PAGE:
Project management standards, principles, and methods, such as contained in the PMBOK® Guide (PMI, 2017), are generally recognized as good practices. However, industry-specific application of project management--such as in construction, pharmaceutical, scientific research and development, professional service organizations, and other specialized industries--has evolved to incorporate additional project management requirements. For example, professional service organizations (e.g., lawyers, auditors, IT consultants, etc.) perform their operations and deliver services to clients on a project basis. Thus, they integrate operations activities (timekeeping, billing, reporting, customer resource management [CRM], etc.) with project management activities. In this situation, the PMS should be encapsulated within the scope and functionality of the professional services automation (PSA). 

Learn about one company’s solution here:

Click on each of the following to read more. Excellus BXBS Transforms IT with Portfolio and Resource Management:

Let’s look at Plainview’s system more closely:

binder on a desk labeled with the word ‘requests’. A pen and calculator sit next to the binder.
Demand: ideas, projects, requests, features.
Word collage with strategic planning at the center, surrounded by value, organization, time, vision, mission, goal, target, process, approach, leadership, etc.
Strategy: strategic planning, business capabilities, programs and outcomes, roadmapping.
documents fanned out on a desk to show financial data
Capacity: capacity planning, prioritization, scenario analysis, financials.
interlocking gears titled performance and management
Execution: resource management, projects and work, status, cost and actuals.
large block letters spelling out ‘results’ with a magnifying glass in front of the word.
Outcomes: products, services, applications, technology. (Plainview, n.d., Page Portfolio and Resource Management demo)

2. PMS for Project Administration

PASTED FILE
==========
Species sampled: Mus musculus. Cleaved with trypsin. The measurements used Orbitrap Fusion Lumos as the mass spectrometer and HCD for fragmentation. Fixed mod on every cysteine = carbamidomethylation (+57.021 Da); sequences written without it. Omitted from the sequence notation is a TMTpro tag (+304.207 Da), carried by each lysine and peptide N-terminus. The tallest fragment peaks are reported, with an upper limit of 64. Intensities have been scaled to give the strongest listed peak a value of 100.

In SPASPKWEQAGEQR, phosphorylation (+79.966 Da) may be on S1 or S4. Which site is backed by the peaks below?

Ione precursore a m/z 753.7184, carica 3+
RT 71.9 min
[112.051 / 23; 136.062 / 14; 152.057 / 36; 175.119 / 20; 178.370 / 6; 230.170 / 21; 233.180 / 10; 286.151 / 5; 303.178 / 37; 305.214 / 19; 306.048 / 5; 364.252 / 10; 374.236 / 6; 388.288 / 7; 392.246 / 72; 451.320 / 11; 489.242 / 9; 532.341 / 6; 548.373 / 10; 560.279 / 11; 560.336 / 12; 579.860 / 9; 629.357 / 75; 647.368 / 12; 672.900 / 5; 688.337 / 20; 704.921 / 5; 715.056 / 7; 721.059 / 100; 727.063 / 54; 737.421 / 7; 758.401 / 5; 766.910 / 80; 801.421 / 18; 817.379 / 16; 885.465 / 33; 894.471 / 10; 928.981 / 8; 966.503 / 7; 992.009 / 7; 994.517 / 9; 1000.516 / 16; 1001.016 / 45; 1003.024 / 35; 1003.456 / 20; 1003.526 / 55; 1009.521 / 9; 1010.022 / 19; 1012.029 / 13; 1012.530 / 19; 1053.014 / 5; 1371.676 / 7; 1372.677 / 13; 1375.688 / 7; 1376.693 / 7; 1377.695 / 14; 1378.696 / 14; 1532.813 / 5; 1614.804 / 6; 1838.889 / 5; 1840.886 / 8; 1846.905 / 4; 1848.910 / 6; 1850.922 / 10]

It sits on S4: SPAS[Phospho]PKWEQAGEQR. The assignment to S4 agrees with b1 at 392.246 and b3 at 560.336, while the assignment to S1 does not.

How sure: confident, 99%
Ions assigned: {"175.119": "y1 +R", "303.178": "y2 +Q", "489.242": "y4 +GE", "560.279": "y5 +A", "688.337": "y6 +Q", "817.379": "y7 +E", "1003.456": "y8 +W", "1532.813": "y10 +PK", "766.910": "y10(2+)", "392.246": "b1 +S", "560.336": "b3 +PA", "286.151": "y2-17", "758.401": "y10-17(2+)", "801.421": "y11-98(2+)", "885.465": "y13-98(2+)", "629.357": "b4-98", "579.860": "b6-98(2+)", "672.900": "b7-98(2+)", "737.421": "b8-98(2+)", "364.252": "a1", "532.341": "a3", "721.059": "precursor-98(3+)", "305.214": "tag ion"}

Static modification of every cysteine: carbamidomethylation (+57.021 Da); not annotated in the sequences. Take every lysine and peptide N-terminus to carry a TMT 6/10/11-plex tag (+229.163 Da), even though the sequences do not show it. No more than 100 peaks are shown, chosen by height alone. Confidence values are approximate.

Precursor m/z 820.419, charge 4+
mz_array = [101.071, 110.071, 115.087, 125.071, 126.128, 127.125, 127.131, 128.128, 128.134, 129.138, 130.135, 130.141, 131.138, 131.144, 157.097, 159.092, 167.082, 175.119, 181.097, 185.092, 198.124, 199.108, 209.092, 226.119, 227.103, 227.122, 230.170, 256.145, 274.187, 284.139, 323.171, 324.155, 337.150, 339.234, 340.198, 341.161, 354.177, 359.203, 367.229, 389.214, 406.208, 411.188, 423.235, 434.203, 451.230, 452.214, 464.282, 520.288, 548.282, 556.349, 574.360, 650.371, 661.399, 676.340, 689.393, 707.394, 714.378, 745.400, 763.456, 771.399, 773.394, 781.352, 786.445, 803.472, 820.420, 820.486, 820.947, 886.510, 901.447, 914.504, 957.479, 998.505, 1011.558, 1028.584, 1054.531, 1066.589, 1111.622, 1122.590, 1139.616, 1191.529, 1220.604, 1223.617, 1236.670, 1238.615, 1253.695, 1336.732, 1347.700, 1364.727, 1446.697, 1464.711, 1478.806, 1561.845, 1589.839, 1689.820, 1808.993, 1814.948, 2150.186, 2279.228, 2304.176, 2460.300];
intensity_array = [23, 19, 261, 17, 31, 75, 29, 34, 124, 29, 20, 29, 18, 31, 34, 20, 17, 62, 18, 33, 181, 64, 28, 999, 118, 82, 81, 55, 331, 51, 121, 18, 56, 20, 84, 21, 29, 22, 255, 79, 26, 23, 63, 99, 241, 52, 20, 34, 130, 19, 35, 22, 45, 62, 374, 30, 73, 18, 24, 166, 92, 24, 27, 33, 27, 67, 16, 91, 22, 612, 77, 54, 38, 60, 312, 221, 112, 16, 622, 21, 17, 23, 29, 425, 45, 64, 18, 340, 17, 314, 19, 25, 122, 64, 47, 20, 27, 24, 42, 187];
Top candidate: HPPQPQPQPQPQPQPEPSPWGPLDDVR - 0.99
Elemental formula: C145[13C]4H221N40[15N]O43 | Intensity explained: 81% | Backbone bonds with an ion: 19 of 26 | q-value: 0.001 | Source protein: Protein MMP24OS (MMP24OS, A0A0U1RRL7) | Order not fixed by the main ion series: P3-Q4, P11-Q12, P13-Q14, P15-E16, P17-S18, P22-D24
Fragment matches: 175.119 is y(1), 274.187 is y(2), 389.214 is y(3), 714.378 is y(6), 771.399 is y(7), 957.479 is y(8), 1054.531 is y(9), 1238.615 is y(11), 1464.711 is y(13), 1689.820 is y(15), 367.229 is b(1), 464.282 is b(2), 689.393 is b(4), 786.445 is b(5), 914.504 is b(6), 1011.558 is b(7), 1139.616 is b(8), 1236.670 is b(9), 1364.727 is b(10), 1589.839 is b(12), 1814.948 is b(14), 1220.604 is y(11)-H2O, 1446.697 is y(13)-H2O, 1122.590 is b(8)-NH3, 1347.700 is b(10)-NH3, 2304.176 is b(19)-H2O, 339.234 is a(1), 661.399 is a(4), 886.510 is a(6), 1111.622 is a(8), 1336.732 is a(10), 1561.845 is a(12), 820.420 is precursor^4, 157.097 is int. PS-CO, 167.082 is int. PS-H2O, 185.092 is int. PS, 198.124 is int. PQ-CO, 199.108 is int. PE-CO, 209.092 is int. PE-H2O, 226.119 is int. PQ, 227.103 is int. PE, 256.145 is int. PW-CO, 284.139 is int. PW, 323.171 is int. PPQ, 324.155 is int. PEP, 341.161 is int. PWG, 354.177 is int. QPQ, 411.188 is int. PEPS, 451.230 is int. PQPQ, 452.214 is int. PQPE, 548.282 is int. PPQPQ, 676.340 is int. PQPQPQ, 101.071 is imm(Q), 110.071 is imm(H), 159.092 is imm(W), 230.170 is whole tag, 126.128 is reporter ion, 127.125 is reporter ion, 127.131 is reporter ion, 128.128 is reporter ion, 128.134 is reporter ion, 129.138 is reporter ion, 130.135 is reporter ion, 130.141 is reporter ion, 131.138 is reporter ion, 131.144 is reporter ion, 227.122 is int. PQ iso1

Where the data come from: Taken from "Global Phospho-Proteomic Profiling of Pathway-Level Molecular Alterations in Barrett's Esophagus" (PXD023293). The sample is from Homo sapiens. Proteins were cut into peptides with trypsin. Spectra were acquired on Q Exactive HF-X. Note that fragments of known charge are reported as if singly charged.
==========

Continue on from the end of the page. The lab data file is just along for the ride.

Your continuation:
The activities associated with PMS project administration typically encompass two dimensions. The first PMS project administration dimension is centric to the setup and configuration of the PMS software application. For example, Microsoft Project provides many user-definable configuration and options settings, such as:

  • setting up the project calendar,
  • defining working and nonworking days and times,
  • designating the work breakdown structure (WBS) identification format scheme, and
  • other basic feature options for project administration. 

Additionally, this dimension includes establishing and administrating the IT infrastructure for project management software access authentication as well as information sharing and archival.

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Setting Basic Options

Summary: MS Project comes with dozens of option and configuration settings that can be customized to the unique requirements of the project management environment. This tutorial video explains how to set the options most appropriate for your project’s management.

The second PMS project administration dimension is related to establishing the basic information required to set up and organize a project in preparation for its initiation. The types of information established in this dimension include designation of stakeholders, project team members, and other project resources, as well as extant assumptions or identified risks.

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Understanding Resources

Summary: Projects require people, equipment, and other resources. This tutorial video explains how to define and assign resources that are required to manage your projects effectively.

Additionally, identification, assessment, and management of risks are important administrative considerations, from project conception throughout its completion and delivery of scope outcomes.  Moreover, project risk management, which includes the processes of risk management planning, identification, analysis, response planning, risk monitoring, and risk response implementation as needed, is one of the key Knowledge Areas detailed in the Project Management Institute’s PMBOK® Guide (PMI, 2017). At the inception of a project initiative, risk is assessed to inform the feasibility of whether to undertake the project.